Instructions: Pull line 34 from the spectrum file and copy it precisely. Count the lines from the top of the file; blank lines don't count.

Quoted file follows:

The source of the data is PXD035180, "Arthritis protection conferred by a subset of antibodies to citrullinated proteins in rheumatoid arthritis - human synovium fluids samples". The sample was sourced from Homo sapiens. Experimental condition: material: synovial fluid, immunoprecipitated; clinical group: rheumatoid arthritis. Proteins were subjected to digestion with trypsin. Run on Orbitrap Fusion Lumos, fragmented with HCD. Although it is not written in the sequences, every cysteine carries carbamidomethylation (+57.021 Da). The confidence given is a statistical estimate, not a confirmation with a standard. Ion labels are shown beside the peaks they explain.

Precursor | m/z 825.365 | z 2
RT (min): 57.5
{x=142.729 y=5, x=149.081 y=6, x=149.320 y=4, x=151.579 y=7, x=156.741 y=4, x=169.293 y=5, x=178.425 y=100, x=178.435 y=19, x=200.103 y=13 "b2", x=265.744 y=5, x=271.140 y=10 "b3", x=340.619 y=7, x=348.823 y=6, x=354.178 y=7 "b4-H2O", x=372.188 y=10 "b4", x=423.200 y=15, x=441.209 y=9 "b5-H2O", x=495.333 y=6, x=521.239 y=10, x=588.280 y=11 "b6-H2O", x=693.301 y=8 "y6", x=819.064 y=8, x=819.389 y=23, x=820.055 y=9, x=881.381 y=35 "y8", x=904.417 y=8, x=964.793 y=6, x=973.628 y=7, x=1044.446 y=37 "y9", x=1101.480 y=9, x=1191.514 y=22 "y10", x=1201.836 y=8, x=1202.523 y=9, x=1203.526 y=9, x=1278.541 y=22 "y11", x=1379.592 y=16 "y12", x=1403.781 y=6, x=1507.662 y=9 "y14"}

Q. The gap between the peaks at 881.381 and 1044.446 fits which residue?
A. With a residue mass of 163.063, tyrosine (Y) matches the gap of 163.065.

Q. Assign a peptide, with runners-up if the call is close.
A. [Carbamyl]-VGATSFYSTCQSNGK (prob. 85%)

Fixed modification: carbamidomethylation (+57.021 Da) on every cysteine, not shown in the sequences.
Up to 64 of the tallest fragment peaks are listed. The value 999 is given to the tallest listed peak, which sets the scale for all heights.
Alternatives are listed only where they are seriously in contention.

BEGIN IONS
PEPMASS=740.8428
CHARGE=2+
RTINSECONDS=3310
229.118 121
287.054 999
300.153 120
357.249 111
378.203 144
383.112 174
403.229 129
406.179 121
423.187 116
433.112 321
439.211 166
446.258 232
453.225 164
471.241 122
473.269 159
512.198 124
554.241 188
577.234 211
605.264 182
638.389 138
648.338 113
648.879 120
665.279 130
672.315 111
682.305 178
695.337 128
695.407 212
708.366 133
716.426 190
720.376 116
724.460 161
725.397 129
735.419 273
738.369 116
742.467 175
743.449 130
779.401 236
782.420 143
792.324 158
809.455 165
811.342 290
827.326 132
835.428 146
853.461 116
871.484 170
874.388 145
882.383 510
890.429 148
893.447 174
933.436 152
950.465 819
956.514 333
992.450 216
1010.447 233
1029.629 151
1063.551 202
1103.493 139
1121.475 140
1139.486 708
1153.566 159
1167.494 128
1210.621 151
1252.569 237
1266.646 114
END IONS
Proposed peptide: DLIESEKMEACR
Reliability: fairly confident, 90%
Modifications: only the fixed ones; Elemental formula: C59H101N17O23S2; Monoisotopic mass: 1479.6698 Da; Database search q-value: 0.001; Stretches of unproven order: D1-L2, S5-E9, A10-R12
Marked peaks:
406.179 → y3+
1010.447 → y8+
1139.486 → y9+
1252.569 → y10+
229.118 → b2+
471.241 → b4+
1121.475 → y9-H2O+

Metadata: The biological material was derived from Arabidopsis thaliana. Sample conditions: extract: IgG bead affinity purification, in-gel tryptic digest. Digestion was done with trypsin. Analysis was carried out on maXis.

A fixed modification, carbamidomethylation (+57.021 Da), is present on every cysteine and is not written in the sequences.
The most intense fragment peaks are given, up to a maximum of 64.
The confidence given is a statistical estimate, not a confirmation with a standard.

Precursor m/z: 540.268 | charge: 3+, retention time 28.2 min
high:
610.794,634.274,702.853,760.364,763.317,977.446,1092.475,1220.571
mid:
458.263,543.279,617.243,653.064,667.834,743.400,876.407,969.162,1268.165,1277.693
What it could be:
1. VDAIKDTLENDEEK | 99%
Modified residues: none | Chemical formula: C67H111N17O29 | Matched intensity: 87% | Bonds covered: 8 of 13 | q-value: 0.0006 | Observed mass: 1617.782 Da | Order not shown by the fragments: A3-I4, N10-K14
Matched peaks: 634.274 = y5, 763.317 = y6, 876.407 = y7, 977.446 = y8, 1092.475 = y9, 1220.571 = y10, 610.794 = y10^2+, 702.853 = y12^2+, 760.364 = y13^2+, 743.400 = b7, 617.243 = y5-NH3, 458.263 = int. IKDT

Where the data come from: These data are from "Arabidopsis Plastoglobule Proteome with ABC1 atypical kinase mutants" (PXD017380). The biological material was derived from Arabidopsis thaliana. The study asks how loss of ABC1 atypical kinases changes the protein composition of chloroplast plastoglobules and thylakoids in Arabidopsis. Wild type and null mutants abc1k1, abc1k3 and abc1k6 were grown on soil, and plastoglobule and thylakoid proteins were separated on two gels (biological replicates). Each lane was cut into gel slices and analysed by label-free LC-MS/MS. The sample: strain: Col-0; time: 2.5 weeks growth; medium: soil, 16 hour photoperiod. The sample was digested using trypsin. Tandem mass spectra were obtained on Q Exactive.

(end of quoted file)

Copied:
605.264 182